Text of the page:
Supremely we must be guided by the Word of God.  What do you do with phrases like this, “Sing to the LORD a new song”?  That’s contemporary music! 

The medium of sacred music engages the emotions and can arouse physical expression.  Instruments often accompany the singing.  The music that is pictured in the Psalms is mostly loud and exuberant. 

I heard of a little girl, who once went to a dried up church with her grandfather.  Bored to death, she looked up at him and said, “Grandpa, if you ever went to the circus, you’d never want to come back here!” 

Now, we don’t want a circus, but we do want a celebration!  God is not dead!  Have you heard?  Heaven will be a boisterous place—just read the Book of the Revelation.  In fact, there are only a few moments when heaven is silent—and it is such an arresting thing, an exceptional occasion—that John is amazed as he documents it. 

But, I would also voice a word of caution: we are wired up differently and should not judge our brothers and sisters in this matter; rather we ought to evaluate our own heart.  We should not judge those who are expressive as exhibitionists and we should not judge those who are reserved as unspiritual.  Jesus stressed that worship must be “in spirit and truth.”  The Bible says that, “Where the Spirit is there is liberty” and so, there is freedom to laugh or cry, to raise our hands or bow our heads.  There’s the “worship in spirit” part.  Worship leaders are not cheerleaders trying to manipulate an emotional response and neither party-poopers who want to suppress genuine emotion.  Just be real!  There’s the truth part.  Put them together and you have “worship in spirit and truth.”

“When in our music God is glorified,
and adoration leaves no room for pride,
it is as though the whole creation cried,


“For Yahweh takes pleasure in His people; He adorns the humble with salvation.  Let the godly celebrate in [triumphal] glory; let them shout for joy on their beds.”

Music is fundamentally directed toward God and His majesty, but there is little doubt that music is also a ministry.  “The music ministry” is how we often refer to this dimension of church life.  But, do we understand what that means?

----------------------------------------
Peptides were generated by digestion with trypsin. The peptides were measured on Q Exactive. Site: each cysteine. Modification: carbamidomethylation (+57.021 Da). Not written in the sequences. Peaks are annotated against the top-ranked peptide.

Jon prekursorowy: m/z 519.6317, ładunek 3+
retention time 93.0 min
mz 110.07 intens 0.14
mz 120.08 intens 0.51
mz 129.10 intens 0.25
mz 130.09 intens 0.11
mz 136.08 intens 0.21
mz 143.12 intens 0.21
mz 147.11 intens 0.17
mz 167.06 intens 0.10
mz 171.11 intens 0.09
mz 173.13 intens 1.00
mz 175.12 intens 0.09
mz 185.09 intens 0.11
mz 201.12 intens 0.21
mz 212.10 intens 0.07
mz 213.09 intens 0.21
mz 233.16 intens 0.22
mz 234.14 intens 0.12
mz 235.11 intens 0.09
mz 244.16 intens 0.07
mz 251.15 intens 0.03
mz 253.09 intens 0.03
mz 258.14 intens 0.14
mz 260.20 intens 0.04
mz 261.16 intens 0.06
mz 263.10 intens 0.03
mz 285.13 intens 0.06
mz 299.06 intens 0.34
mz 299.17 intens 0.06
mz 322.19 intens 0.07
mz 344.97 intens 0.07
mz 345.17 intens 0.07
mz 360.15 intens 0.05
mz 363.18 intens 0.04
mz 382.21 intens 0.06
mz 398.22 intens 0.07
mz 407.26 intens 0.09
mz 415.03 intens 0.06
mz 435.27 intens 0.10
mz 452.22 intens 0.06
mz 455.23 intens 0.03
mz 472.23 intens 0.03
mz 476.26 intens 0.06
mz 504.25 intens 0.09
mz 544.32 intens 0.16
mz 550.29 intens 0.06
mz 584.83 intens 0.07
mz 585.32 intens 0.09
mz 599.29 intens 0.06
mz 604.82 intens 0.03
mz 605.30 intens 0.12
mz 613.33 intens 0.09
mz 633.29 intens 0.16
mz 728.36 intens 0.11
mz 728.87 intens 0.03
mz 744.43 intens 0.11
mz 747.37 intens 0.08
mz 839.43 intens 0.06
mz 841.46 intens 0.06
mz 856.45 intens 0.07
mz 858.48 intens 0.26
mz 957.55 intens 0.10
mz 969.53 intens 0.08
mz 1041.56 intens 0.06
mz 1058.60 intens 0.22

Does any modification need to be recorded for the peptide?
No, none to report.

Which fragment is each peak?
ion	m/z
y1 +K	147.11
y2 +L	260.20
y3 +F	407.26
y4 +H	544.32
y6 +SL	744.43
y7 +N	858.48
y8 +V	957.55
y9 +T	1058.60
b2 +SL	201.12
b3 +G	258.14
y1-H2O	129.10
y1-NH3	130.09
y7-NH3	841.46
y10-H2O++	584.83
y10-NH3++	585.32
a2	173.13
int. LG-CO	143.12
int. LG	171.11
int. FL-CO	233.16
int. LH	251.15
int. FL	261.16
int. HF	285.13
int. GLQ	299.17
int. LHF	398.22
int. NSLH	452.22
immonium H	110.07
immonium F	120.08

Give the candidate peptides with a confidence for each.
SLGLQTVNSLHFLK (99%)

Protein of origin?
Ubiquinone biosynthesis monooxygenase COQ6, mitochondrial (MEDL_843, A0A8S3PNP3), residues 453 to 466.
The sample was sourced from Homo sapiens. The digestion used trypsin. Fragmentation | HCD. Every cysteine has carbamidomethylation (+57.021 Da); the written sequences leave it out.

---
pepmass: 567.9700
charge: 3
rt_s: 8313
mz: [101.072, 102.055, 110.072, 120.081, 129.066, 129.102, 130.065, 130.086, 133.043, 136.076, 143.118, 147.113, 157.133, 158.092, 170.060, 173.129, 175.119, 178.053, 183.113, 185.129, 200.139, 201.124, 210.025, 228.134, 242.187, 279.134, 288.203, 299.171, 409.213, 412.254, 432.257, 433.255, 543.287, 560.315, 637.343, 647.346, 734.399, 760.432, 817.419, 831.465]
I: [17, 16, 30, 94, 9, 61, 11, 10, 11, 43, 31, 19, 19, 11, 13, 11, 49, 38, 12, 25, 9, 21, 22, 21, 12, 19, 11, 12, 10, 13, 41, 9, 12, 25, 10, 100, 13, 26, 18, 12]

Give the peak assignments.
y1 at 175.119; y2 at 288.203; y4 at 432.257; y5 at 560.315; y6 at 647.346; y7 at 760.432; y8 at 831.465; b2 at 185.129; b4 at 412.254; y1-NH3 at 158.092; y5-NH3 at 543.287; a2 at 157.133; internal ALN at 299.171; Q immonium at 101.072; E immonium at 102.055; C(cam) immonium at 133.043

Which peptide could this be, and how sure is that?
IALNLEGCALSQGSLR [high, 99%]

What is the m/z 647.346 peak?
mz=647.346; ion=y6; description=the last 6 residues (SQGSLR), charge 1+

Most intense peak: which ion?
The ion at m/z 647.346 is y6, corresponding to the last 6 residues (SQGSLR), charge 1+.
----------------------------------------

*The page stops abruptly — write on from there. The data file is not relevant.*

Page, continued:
There is a personal ministry in music.  I’ve already said that this is not our primary motive, but we should not discount it totally.  He adorns the humble with salvation.”  When God is pleased with the blessing we give to Him, He is pleased to give personal blessing to us.  Music has a power to touch us at the very core of our being—that’s why we are so passionate about it. 

Then, there is a public ministry in music.  Look at the plural terms in these verses.  People, the humble, the godly, them—it is a corporate experience.  Songs can cultivate the soil of the sinner’s soul to receive the seed of salvation.  Worship songs can encourage weary saints and lift them out of the valley of despair onto mountaintops of joy.

Yet, the greatest ministry of music is to God Himself!  We are told He finds pleasure in it! How awesome is that!

“How often, making music, we have found
a new dimension in the world of sound,
as worship moved us to a more profound

 Worship is expressed through THE MEDIUM OF SACRED SONGS and leads to THE MINISTRY OF SACRED SINGERS as we lyrically share THE MESSAGE OF SACRED SCRIPTURES (149:6-9) 

Let the exaltation of God be in their mouths and a double-edged sword in their hands, inflicting vengeance on the nations and punishment on the peoples, binding their kings with chains and their dignitaries with iron shackles, carrying out the judgment decreed against them. This honor is for all His godly people.  Hallelujah!”

There is this merging of song and sword.  Paul, in Ephesians 6 speaks of, “the sword of the Spirit, which is the Word of God.”  The Bible contains God’s written judgments.  It calls all—even kings—to submit to its message.